Edit dhcpcd.conf as follows:
sudo nano /etc/dhcpcd.conf
You’ll want to add the following lines at the end of the file:
denyinterfaces eth0 denyinterfaces wlan0
This configuration will prevent both ETH0 and WLAN0 from getting addresses from the DHCP client services. This is important, because we only want our virtual bridge interface BR0 to get an IP address.
Now we need to create that bridge and assign it our two interfaces, along with configuring how it gets its IP address. Edit the interfaces file with the following command:
sudo nano /etc/network/interfaces
If you’d prefer your Raspberry Pi wireless access point to get its IP address automatically from your router, add the following lines:
# AP Bridge setup auto br0 iface br0 inet dhcp bridge_ports eth0 wlan0
This will tell our RPi AP to get its IP from the network DHCP server (most likely your router/firewall), and that eth0 and wlan0 are to the bridged interfaces.
If you’d like to use a static IP address, the configuration looks like this (replace with your address and network info):
# AP Bridge setup auto br0 iface br0 inet static bridge_ports eth0 wlan0 address 192.168.1.5 netmask 255.255.255.0 network 192.168.1.0 broadcast 192.168.1.255
Setting up hostapd
The next step is to setup hostapd to off up our SSID and network to users. To do this edit the following file:
sudo nano /etc/hostapd/hostapd.conf
And now add the following lines (it should be empty):
interface=wlan0 driver=nl80211 ssid=YourSSIDHere hw_mode=g channel=7 wmm_enabled=0 macaddr_acl=0 auth_algs=1 ignore_broadcast_ssid=0 wpa=2 wpa_passphrase=YourWPA2PasswordHere wpa_key_mgmt=WPA-PSK wpa_pairwise=TKIP rsn_pairwise=CCMP
Now we need to tell hostapd where its configuration is. Edit the following file:
sudo nano /etc/default/hostapd
Add the following line to the end of the file:
That’s all the heavy lifting, let’s enable and start up the hostapd services! Enter the following commands:
sudo systemctl unmask hostapd sudo systemctl enable hostapd sudo systemctl start hostapd
At this point, you’ll be able to see the SSID being broadcast, as well as connect to it from your smartphone, tablet, or laptop. However, traffic will not yet pass.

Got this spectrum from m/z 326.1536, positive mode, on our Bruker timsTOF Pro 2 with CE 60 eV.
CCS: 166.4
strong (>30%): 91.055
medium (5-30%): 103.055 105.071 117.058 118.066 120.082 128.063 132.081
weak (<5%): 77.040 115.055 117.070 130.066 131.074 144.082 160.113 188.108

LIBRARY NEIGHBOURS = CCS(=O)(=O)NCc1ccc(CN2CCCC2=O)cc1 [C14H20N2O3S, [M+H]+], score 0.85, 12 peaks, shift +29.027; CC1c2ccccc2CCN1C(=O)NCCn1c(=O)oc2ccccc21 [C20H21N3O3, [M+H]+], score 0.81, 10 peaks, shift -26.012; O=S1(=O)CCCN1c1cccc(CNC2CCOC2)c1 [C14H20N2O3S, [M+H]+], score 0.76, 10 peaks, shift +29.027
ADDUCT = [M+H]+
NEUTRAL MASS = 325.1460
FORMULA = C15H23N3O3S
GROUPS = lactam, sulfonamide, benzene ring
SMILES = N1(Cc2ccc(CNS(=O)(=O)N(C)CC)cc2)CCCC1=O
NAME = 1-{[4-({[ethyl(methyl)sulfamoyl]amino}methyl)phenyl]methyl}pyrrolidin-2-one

First. we need to enable IP forwarding by editing this file:
sudo nano /etc/sysctl.conf
Uncomment this following line (remove the # sign from the front of the line.
Now we need to add masquerading for the Eth0 interface so that it can pass traffic for others:
sudo iptables -t nat -A POSTROUTING -o eth0 -j MASQUERADE
And permanently save it so that it works on reboot:
sudo sh -c "iptables-save > /etc/iptables.ipv4.nat"
And edit rc.local with following command:
iptables-restore < /etc/iptables.ipv4.nat
and add the following line just above “Exit 0”.
iptables-restore < /etc/iptables.ipv4.nat
Now reboot your Raspberry Pi with sudo reboot to make sure everything takes effect on each reboot.
Connecting to Your Raspberry Pi Wireless Access Point
On any device except your Raspberry Pi, open your wireless settings. You should see your new wireless network SSID available in your listing. Connect to it and enter the password you chose in the config file above.
It should only take a few seconds and you should be on the network and able to browse the internet!
I was only able to get about 55 megabit with a Raspberry Pi 3 Model B+. However, with my Raspberry Pi 4 I was able to achieve over 150 megabit! That’s quite amazing.
Now there are definitely some cons to using a Raspberry Pi as an access point. Let’s talk about a few of them:
- It won’t be as fast as a real access point.
- Limited capacity to handle multiple users.
- The Pi antenna is limited.
- No support for MIMO or any other advanced handling of clients.
But there is one huge pro. Its super cheap and super fast to setup. If you’ve got a Raspberry Pi sitting around and need to add wireless coverage, it only takes about 5 minutes to get it going.